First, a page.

Written by Kim M.
Okay, I’m going to do it; I’m going to put my pride aside and, for the first time ever, I’m going to support Timberline High School’s big time in-town rival – Boise High School. It’s all worth it in the name of preservation, right?
Like many school districts, the Boise School District created a program a few years ago that was designed to make our buildings seismically safe. This program has already “fixed” multiple older schools in town, such as North Junior High and Longfellow Elementary School. Perhaps with this fall’s controversial decision to tear down Cole and Franklin Elementaries still in mind, the school district recently called a community meeting to discuss their plans for making the Boise High School auditorium safe. There were many preservation activists at the meeting, including a large contingent from our school. And, while the plan was reasonably justified, there were many questions in the room about the preservation aspects of the proposed seismic retrofit.
So, what’s their plan? The Boise School District and Hummel Architects are planning an exoskeleton of long steel beams around the auditorium, along with multiple structural fixes on the inside. The pictures of the future auditorium look awkward, with long bars stretching from side to side and up and down. The project representatives repeatedly stressed that they want to preserve the historic architecture of the school, and that the beams would follow the original design of the auditorium with vertical and horizontal lines. However, many are skeptical if it will actually look like this when everything is said and done. Decide for yourself by imagining bars over this picture of the auditorium.
In general, there was a lot of confusion and hostility towards the board at this meeting. After a quick introductory speech by school district representatives and Hummel Architects, some 45-60 minutes were spent answering questions about the structure, its pricing, and the safety of the students. Sherri Freemuth, the Idaho representative for the National Trust for Historic Preservation, told me afterwards that she was disappointed by the fact that the school board did not reveal their plan until now and that they were planning to start quickly. Many other attendees I spoke with agreed with her. While few disputed the need for safety (despite Boise being relatively earthquake free), many didn’t like how it was being done given how important this school is to the community.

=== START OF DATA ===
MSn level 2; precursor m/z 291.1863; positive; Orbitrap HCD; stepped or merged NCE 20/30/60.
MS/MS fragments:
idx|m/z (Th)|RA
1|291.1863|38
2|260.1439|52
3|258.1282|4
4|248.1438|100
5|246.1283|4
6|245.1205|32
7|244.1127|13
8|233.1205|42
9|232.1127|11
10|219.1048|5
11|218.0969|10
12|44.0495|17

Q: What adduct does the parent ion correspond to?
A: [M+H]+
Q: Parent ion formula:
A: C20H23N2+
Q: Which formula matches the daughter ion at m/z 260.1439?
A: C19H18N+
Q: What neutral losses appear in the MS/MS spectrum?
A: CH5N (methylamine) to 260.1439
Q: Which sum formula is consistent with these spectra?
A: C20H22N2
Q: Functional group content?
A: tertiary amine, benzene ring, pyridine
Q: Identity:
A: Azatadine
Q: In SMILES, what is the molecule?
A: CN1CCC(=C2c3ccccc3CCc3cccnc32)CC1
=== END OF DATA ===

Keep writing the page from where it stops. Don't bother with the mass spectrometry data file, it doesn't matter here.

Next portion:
Built in 1903, Boise High School is an iconic building within our community and it plays a central role in the downtown core. After almost being destroyed in 1995 (it was saved in part as a result of community input), I feel that there is certainly an obligation to save and preserve this school yet again. The people listening to the school district’s plan were stirred up because the preservation of this school and its beautiful auditorium are being derailed in the name of a relatively inexpensive safety fix.
As far as I know, the plan is moving forward as planned and will be executed this spring, despite the fact that the project representatives said they welcome all feedback.
No matter what happens, there is a lesson to be learned here; we should always demand to have input on projects that affect the places that matter in our communities – even if that means supporting a rival.
Kim M. is a student at Boise’s Timberline High School and is participating in the Boise Architecture Project. You can follow the students here on the PreservationNation blog and on their Flickr photostream. Also, get daily updates from their teacher, Doug StanWiens, on Twitter.
Are you an educator interested in teaching preservation in your classroom? Visit PreservationNation.org for resources, tips, and ideas to enhance your curriculum with lessons that will teach your students to recognize and appreciate the rich history that surrounds them.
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